Since the start of Syria's civil war more than four years ago, the U.S. has taken in just over 1,400 Syrian refugees — a barely detectable fraction of the four million who have fled the country.
On Thursday, White House officials signaled they were ready to do more: they announced the U.S. would make preparations to take in at least 10,000 Syrian refugees in the upcoming fiscal year.
"The president has directed our team to consider how we can further scale up our response," said White House spokesman Josh Earnest. "And one thing the United States can do is to begin to admit more Syrian refugees."
The U.S. decision comes as the world is bombarded with shocking images of Syrians and migrants from other war-torn countries desperately trying to reach Europe.
The scenes have added to the pressure for the U.S. to ramp up its efforts to help deal with what has become the world's worst refugee crisis since World War II.
UNHCR welcomes US offer
The United Nations refugee agency welcomed Washington's offer Friday, but said it was inadequate given the scale of the exodus of people fleeing war and persecution.
"Of course the United States could and should do much more, but it is a step in the right directions," said William Spindler, spokesman of the U.N. High Commissioner for Refugees during a news briefing in Geneva.
'Drop in the bucket'
Elsewhere, reaction to the announcement was largely negative.
The offer amounts to a "drop in the bucket," according to Eleanor Acer with Human Rights First. "This is not leadership, it is barely a token contribution given the size and scale of the global emergency," she said.
David Miliband, the head of the International Rescue Committee, called the announcement "cold comfort" to victims of the Syrian conflict, saying the U.S. should instead take in at least 65,000 refugees in 2016.
At Human Rights Watch, Executive Director Kenneth Roth, was especially critical of the administration’s effort, calling it a pittance.
“The U.S. is not doing enough,” Ross said. “Even John Kerry’s latest proposal is to increase the annual refugee acceptances from 75-thousand to 100-thousand and all of them wouldn’t necessarily be Syrian. So a net increase of 25-thousand against a Syrian refugee population of four million—that’s a pittance. "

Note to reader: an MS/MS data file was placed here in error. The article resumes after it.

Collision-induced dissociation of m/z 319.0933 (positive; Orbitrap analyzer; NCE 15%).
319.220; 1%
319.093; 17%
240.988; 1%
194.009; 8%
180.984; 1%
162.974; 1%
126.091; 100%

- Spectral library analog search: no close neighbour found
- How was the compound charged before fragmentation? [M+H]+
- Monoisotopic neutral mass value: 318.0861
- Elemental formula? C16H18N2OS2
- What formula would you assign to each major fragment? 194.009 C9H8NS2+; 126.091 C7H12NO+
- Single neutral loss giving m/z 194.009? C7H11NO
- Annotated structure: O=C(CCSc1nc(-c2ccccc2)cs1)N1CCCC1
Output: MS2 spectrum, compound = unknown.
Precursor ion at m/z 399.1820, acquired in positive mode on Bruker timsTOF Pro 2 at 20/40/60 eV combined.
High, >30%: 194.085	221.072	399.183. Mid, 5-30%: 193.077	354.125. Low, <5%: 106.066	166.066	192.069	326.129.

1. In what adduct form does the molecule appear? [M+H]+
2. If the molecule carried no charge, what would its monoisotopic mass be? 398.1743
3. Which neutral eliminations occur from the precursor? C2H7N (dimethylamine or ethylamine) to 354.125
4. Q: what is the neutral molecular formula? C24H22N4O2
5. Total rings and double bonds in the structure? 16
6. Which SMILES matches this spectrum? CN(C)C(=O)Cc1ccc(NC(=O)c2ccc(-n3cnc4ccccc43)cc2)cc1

But while Roth was very critical of the U.S. response, he reserved much of his fire for Syria’s neighbors.
“What’s noticeable is that the Arab states of the Persian Gulf haven’t taken any of them even though they are rich, the same culture, the same language. You would think they would open the doors.”
National security concerns
Efforts to host more Syrian refugees have been complicated by fears that the U.S. could also be opening its doors to extremists from the Islamic State and other radical groups.
A proposal earlier this year by Democratic senators to allow 65,000 displaced Syrians to resettle in the U.S. was strongly criticized by many Republicans, with some opponents calling the group of senators the "jihadi caucus."
There is some evidence, however, that such opposition is breaking down, especially amid the relentless stream of dramatic images of refugees.
A bipartisan group of lawmakers attending an event Thursday on Capitol Hill urged the Obama administration to take a bigger role in the refugee crisis.
"The United States has to host more refugees," Congressman Juan Vargas, a Democrat from California, told the U.S.-government funded Alhurra news outlet. "We have the ability to do it, we have the responsibility to do it, so we should do it."
"I think we should allow more refugees in. It's part of what America has always been - that shining beacon on a hill," Congressman Steve Stivers, a Republican from Ohio, told Alhurra.
The lawmakers were speaking at a Washington event organized by In Defense of Christians (IDC), a U.S.-based rights organization.
Longer term answer needed
While the congressmen were united in saying the U.S. should do more, many expressed concerns that hosting refugees was only a temporary solution to the problem.
Brad Sherman, a Democratic congressman from California, said more U.S. weapons were part of the long-term answer.
"We need to be providing real weapons to those in the Middle East that we trust to be supporters of democracy, freedom, and human rights," he said.
VOA's Bernard Shusman contributed to this report from New York. Some material for this report came from Reuters.